How to Help an Alcoholic: Top 5 Tips
Written by Bridget Clerkin
Alcoholism—or, as it’s now known, alcohol use disorder (AUD)—is unfortunately nearly as widespread as it is hard-hitting, impacting more than 14 million Americans in 2019 alone, according to the annual National Survey on Drug Use and Health. It’s extremely difficult watching a friend, family member, or loved one struggle with the disease, and since alcoholism is so frequently hidden, denied, or even glamorized in society, it can be even harder to help an alcoholic friend.
But if you’ve found yourself wondering how to help an alcoholic that doesn’t want help, here are five tips that might make the tricky process a bit easier.
Tip #1: Do Some Research
Before you start to tackle a problem, it’s always a good idea to educate yourself, and with alcohol use disorder, there can be a lot to learn. First, it might be helpful to consider some of the official definitions tied to the disorder itself.
Alcohol use disorder is a chronic, or continuing, issue tied to an impaired ability to control alcohol use. It can range anywhere from mild to severe, taking the form of either alcohol abuse, when a person routinely drinks too much, or alcohol dependence, when a person is physically addicted, which can show up as a high alcohol tolerance, alcohol cravings, or withdrawal symptoms in the absence of regular alcohol consumption.
Frequent binge drinking or heavy alcohol use are other ways to identify a potential alcoholic. According to the National Institute on Alcohol Abuse and Alcoholism, binge drinking can be roughly defined as drinking the following or more in two hours:
- Four drinks for women
- Five drinks for men
Heavy drinking is having binge drinking episodes five or more days over the course of a month.
These actions can have severe consequences, including liver diseases like cirrhosis and increased likelihood for cancers of the mouth, esophagus, pharynx, larynx, liver, and breast—on top of less deadly but still dangerous effects like an increased appetite for risky behavior.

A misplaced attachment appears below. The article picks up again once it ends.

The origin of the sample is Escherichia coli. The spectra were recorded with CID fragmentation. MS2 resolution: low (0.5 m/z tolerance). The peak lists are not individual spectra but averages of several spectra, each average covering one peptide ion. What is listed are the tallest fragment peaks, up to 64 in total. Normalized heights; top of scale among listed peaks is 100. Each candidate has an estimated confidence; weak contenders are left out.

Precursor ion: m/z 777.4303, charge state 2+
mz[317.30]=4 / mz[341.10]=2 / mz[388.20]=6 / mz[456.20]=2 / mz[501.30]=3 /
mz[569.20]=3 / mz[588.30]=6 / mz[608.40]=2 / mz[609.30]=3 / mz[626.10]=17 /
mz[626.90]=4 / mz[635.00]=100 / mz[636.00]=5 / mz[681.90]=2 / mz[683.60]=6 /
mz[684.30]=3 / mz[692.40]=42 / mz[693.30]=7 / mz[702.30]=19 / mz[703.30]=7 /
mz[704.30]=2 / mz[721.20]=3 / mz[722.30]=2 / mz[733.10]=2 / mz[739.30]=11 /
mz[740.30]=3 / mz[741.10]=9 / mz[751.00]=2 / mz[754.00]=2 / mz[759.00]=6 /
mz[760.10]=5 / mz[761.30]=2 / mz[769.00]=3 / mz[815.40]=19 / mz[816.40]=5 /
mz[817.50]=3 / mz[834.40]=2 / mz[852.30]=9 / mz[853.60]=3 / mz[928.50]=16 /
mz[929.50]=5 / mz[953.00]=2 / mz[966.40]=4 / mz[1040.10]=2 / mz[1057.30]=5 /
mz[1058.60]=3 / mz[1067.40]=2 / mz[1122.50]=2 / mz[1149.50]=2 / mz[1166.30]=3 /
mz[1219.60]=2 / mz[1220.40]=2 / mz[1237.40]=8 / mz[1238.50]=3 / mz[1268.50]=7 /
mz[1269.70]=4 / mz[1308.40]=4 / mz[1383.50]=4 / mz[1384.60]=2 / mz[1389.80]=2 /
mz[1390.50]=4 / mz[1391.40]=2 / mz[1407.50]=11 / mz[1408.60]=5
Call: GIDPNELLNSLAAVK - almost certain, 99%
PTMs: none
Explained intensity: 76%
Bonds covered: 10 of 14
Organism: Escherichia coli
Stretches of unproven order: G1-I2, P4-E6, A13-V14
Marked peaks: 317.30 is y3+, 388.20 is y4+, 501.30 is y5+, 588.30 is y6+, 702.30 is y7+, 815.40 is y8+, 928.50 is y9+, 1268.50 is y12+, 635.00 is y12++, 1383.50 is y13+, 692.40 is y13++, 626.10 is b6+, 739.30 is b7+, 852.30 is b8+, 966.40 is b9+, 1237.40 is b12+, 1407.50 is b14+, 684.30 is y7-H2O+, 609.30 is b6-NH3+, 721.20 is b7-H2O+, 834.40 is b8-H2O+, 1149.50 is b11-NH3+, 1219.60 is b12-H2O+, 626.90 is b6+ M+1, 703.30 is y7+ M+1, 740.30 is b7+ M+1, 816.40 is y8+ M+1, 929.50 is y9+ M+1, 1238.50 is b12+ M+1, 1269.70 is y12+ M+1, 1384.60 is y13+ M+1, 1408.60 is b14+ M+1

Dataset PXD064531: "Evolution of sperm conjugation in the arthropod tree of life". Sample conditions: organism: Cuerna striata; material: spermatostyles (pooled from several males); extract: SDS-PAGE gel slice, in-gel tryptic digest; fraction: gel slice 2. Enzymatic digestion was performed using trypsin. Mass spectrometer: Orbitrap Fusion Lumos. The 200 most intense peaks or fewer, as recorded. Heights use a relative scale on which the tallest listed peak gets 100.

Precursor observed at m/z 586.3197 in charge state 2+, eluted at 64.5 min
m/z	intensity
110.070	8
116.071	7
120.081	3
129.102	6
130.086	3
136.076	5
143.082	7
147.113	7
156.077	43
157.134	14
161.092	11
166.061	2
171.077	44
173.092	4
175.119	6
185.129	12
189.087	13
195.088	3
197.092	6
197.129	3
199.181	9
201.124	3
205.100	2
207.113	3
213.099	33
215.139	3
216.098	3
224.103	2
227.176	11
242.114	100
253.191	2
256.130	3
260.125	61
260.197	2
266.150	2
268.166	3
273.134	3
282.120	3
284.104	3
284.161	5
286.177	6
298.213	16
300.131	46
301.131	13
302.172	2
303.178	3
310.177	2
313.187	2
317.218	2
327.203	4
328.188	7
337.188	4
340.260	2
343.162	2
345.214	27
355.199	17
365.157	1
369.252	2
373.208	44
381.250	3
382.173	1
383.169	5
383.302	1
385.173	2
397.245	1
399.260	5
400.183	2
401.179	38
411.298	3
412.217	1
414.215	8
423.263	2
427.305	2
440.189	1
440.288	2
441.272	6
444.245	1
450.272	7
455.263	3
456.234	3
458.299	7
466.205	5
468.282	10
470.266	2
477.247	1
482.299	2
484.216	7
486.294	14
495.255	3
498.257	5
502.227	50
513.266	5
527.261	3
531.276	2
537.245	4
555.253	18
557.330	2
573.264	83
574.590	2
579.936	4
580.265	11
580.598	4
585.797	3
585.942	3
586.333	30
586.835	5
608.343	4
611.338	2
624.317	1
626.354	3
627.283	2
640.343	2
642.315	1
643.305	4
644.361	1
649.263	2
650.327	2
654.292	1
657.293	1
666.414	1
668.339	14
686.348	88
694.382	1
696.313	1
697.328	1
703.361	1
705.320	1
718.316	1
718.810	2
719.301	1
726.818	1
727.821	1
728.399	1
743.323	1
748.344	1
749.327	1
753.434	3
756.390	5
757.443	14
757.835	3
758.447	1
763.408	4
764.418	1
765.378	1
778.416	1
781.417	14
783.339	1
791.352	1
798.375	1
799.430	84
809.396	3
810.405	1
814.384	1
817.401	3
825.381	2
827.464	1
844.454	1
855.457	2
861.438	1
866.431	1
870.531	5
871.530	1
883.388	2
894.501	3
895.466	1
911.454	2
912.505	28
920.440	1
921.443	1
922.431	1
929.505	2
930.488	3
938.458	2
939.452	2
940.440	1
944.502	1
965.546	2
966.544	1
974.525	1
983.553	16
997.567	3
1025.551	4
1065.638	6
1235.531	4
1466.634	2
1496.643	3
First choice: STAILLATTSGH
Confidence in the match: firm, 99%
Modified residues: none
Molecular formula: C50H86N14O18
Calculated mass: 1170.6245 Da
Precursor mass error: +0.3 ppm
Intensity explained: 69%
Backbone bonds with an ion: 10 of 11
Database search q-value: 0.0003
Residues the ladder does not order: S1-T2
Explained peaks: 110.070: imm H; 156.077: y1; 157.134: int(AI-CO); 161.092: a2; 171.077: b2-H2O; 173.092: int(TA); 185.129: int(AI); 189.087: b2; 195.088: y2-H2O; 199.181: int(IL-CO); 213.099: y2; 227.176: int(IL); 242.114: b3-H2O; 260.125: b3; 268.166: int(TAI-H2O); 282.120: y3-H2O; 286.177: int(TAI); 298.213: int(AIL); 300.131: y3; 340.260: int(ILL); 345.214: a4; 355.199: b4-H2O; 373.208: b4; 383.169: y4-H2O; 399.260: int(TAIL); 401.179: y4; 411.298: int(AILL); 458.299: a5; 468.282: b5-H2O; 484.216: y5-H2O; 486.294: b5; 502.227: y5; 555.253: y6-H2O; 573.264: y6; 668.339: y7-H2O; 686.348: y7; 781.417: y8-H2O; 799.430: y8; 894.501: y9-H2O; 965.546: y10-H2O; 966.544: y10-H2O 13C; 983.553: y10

On top of learning about what the disease is and what it looks like, you may also want to educate yourself on some options for help before approaching your friend or loved one. There are many different types of treatment programs out there, from in-person treatment centers to outpatient group therapies. Call 800-839-1686Who Answers? to learn more about rehab options for your loved one today.
Inpatient programs are the most intensive form of care, with an alcoholic remaining in a rehab clinic for a number of days getting professional treatment. But there are also behavioral therapies, such as:
- One-on-one counseling
- Group therapy
- Support groups like Alcoholics Anonymous
Coming into the conversation armed with a little information and insight on the options for your friend or loved one will help you be more prepared and poised, and hopefully make them more inclined to listen.
Tip #2: Practice What You’ll Say
Still, it’s not just enough to know the facts. You have to know how to deliver them. Before approaching your friend or loved one about their drinking problem, it might be a good idea to actually rehearse what you want to say.
Before you begin to help an alcoholic it’s important to remember that these types of conversations are never easy, for a number of reasons. Many alcoholics operate within a certain level of denial; and even if an alcoholic is aware of their drinking problem, many subsequently suffer from guilt, depression, or other issues that might make it difficult for them to talk about their situation openly.
From the standpoint of a concerned friend or family member, emotions are another potential conversation killer. You care deeply for your loved one, which is why you want to help them in the first place, but getting carried away by the pain, or even the concern, you feel could derail your message, or make you come off as too angry, demanding or dramatic to bother listening to.
For the message to truly sink in, a calm, steady tone is best. (This is why falling back on a script could be so helpful.)
And just like in Hollywood, second only to script is location, location, location. Where you deliver this message matters almost as much as the message itself.